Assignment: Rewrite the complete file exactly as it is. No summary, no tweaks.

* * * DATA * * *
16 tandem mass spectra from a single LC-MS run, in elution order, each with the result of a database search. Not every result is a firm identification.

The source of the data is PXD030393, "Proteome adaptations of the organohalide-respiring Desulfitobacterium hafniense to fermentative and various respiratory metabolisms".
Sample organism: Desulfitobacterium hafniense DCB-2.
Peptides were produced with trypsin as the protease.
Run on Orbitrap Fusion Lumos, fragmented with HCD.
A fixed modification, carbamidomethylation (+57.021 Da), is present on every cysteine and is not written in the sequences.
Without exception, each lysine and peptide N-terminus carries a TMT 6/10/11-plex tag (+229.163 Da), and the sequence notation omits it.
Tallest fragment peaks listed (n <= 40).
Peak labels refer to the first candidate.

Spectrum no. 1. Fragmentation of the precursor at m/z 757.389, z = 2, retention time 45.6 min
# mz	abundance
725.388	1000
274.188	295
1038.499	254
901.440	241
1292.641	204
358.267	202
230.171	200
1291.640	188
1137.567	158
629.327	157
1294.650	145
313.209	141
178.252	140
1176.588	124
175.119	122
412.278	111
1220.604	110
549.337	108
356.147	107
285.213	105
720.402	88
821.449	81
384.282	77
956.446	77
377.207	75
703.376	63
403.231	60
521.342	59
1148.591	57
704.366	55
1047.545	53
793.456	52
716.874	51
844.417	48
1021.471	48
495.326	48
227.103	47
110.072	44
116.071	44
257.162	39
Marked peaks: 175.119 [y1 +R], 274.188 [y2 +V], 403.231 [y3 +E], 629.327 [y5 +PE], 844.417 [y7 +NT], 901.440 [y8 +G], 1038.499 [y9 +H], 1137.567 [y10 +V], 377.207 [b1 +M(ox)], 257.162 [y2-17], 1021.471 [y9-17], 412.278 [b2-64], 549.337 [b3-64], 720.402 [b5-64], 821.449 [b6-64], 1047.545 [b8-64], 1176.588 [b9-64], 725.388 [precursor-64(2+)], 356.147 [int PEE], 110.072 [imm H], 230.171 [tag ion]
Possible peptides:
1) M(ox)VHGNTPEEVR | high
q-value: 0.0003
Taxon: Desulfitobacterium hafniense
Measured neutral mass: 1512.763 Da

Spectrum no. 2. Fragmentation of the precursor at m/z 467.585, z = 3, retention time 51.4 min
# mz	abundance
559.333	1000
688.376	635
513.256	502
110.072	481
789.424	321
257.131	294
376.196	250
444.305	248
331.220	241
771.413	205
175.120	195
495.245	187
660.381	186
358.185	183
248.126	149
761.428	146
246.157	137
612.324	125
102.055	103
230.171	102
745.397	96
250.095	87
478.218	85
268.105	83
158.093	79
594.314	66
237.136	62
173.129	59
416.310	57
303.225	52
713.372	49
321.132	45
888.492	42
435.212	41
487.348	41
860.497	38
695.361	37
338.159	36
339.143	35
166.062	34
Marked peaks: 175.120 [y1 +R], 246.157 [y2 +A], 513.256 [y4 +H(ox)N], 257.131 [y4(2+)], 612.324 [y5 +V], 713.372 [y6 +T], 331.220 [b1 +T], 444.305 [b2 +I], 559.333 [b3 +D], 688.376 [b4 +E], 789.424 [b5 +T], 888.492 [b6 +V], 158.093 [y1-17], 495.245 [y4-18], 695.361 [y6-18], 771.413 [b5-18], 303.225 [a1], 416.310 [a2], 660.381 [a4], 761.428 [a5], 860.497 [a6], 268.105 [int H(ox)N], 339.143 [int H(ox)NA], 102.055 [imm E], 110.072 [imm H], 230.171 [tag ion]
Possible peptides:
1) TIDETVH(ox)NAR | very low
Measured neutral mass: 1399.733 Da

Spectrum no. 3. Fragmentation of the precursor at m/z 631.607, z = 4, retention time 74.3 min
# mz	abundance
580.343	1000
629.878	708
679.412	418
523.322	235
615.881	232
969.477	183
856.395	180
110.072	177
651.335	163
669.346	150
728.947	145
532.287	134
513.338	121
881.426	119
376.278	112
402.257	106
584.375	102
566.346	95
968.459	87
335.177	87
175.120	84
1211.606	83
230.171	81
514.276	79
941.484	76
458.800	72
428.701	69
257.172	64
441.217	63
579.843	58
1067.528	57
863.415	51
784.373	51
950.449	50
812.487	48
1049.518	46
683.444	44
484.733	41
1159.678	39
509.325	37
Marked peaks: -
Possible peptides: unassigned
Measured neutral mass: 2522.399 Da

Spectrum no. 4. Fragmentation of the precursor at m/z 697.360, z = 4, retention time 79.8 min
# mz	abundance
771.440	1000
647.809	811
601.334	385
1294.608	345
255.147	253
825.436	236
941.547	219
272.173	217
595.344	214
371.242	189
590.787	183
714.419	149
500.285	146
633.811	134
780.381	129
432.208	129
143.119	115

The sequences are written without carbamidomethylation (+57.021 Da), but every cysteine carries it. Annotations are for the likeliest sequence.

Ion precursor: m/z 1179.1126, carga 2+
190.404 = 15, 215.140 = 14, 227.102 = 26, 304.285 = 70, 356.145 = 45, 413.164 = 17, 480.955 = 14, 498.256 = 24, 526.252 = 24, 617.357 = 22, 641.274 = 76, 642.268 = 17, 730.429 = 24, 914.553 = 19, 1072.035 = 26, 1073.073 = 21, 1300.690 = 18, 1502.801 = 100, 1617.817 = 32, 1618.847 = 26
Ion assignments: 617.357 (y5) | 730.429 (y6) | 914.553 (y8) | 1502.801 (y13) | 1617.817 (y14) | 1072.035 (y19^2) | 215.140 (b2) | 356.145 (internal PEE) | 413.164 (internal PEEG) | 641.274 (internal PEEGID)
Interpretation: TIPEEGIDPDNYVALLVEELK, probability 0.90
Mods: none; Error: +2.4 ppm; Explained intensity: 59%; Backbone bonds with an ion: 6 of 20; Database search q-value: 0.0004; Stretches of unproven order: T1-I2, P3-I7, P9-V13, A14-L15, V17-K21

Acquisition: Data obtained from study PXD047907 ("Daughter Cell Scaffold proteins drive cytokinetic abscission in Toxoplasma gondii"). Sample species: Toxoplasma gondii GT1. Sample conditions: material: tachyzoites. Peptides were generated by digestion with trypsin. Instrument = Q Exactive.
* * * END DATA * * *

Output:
16 tandem mass spectra from a single LC-MS run, in elution order, each with the result of a database search. Not every result is a firm identification.

The source of the data is PXD030393, "Proteome adaptations of the organohalide-respiring Desulfitobacterium hafniense to fermentative and various respiratory metabolisms".
Sample organism: Desulfitobacterium hafniense DCB-2.
Peptides were produced with trypsin as the protease.
Run on Orbitrap Fusion Lumos, fragmented with HCD.
A fixed modification, carbamidomethylation (+57.021 Da), is present on every cysteine and is not written in the sequences.
Without exception, each lysine and peptide N-terminus carries a TMT 6/10/11-plex tag (+229.163 Da), and the sequence notation omits it.
Tallest fragment peaks listed (n <= 40).
Peak labels refer to the first candidate.

Spectrum no. 1. Fragmentation of the precursor at m/z 757.389, z = 2, retention time 45.6 min
# mz	abundance
725.388	1000
274.188	295
1038.499	254
901.440	241
1292.641	204
358.267	202
230.171	200
1291.640	188
1137.567	158
629.327	157
1294.650	145
313.209	141
178.252	140
1176.588	124
175.119	122
412.278	111
1220.604	110
549.337	108
356.147	107
285.213	105
720.402	88
821.449	81
384.282	77
956.446	77
377.207	75
703.376	63
403.231	60
521.342	59
1148.591	57
704.366	55
1047.545	53
793.456	52
716.874	51
844.417	48
1021.471	48
495.326	48
227.103	47
110.072	44
116.071	44
257.162	39
Marked peaks: 175.119 [y1 +R], 274.188 [y2 +V], 403.231 [y3 +E], 629.327 [y5 +PE], 844.417 [y7 +NT], 901.440 [y8 +G], 1038.499 [y9 +H], 1137.567 [y10 +V], 377.207 [b1 +M(ox)], 257.162 [y2-17], 1021.471 [y9-17], 412.278 [b2-64], 549.337 [b3-64], 720.402 [b5-64], 821.449 [b6-64], 1047.545 [b8-64], 1176.588 [b9-64], 725.388 [precursor-64(2+)], 356.147 [int PEE], 110.072 [imm H], 230.171 [tag ion]
Possible peptides:
1) M(ox)VHGNTPEEVR | high
q-value: 0.0003
Taxon: Desulfitobacterium hafniense
Measured neutral mass: 1512.763 Da

Spectrum no. 2. Fragmentation of the precursor at m/z 467.585, z = 3, retention time 51.4 min
# mz	abundance
559.333	1000
688.376	635
513.256	502
110.072	481
789.424	321
257.131	294
376.196	250
444.305	248
331.220	241
771.413	205
175.120	195
495.245	187
660.381	186
358.185	183
248.126	149
761.428	146
246.157	137
612.324	125
102.055	103
230.171	102
745.397	96
250.095	87
478.218	85
268.105	83
158.093	79
594.314	66
237.136	62
173.129	59
416.310	57
303.225	52
713.372	49
321.132	45
888.492	42
435.212	41
487.348	41
860.497	38
695.361	37
338.159	36
339.143	35
166.062	34
Marked peaks: 175.120 [y1 +R], 246.157 [y2 +A], 513.256 [y4 +H(ox)N], 257.131 [y4(2+)], 612.324 [y5 +V], 713.372 [y6 +T], 331.220 [b1 +T], 444.305 [b2 +I], 559.333 [b3 +D], 688.376 [b4 +E], 789.424 [b5 +T], 888.492 [b6 +V], 158.093 [y1-17], 495.245 [y4-18], 695.361 [y6-18], 771.413 [b5-18], 303.225 [a1], 416.310 [a2], 660.381 [a4], 761.428 [a5], 860.497 [a6], 268.105 [int H(ox)N], 339.143 [int H(ox)NA], 102.055 [imm E], 110.072 [imm H], 230.171 [tag ion]
Possible peptides:
1) TIDETVH(ox)NAR | very low
Measured neutral mass: 1399.733 Da

Spectrum no. 3. Fragmentation of the precursor at m/z 631.607, z = 4, retention time 74.3 min
# mz	abundance
580.343	1000
629.878	708
679.412	418
523.322	235
615.881	232
969.477	183
856.395	180
110.072	177
651.335	163
669.346	150
728.947	145
532.287	134
513.338	121
881.426	119
376.278	112
402.257	106
584.375	102
566.346	95
968.459	87
335.177	87
175.120	84
1211.606	83
230.171	81
514.276	79
941.484	76
458.800	72
428.701	69
257.172	64
441.217	63
579.843	58
1067.528	57
863.415	51
784.373	51
950.449	50
812.487	48
1049.518	46
683.444	44
484.733	41
1159.678	39
509.325	37
Marked peaks: -
Possible peptides: unassigned
Measured neutral mass: 2522.399 Da

Spectrum no. 4. Fragmentation of the precursor at m/z 697.360, z = 4, retention time 79.8 min
# mz	abundance
771.440	1000
647.809	811
601.334	385
1294.608	345
255.147	253
825.436	236
941.547	219
272.173	217
595.344	214
371.242	189
590.787	183
714.419	149
500.285	146
633.811	134
780.381	129
432.208	129
143.119	115

The sequences are written without carbamidomethylation (+57.021 Da), but every cysteine carries it. Annotations are for the likeliest sequence.

Ion precursor: m/z 1179.1126, carga 2+
190.404 = 15, 215.140 = 14, 227.102 = 26, 304.285 = 70, 356.145 = 45, 413.164 = 17, 480.955 = 14, 498.256 = 24, 526.252 = 24, 617.357 = 22, 641.274 = 76, 642.268 = 17, 730.429 = 24, 914.553 = 19, 1072.035 = 26, 1073.073 = 21, 1300.690 = 18, 1502.801 = 100, 1617.817 = 32, 1618.847 = 26
Ion assignments: 617.357 (y5) | 730.429 (y6) | 914.553 (y8) | 1502.801 (y13) | 1617.817 (y14) | 1072.035 (y19^2) | 215.140 (b2) | 356.145 (internal PEE) | 413.164 (internal PEEG) | 641.274 (internal PEEGID)
Interpretation: TIPEEGIDPDNYVALLVEELK, probability 0.90
Mods: none; Error: +2.4 ppm; Explained intensity: 59%; Backbone bonds with an ion: 6 of 20; Database search q-value: 0.0004; Stretches of unproven order: T1-I2, P3-I7, P9-V13, A14-L15, V17-K21

Acquisition: Data obtained from study PXD047907 ("Daughter Cell Scaffold proteins drive cytokinetic abscission in Toxoplasma gondii"). Sample species: Toxoplasma gondii GT1. Sample conditions: material: tachyzoites. Peptides were generated by digestion with trypsin. Instrument = Q Exactive.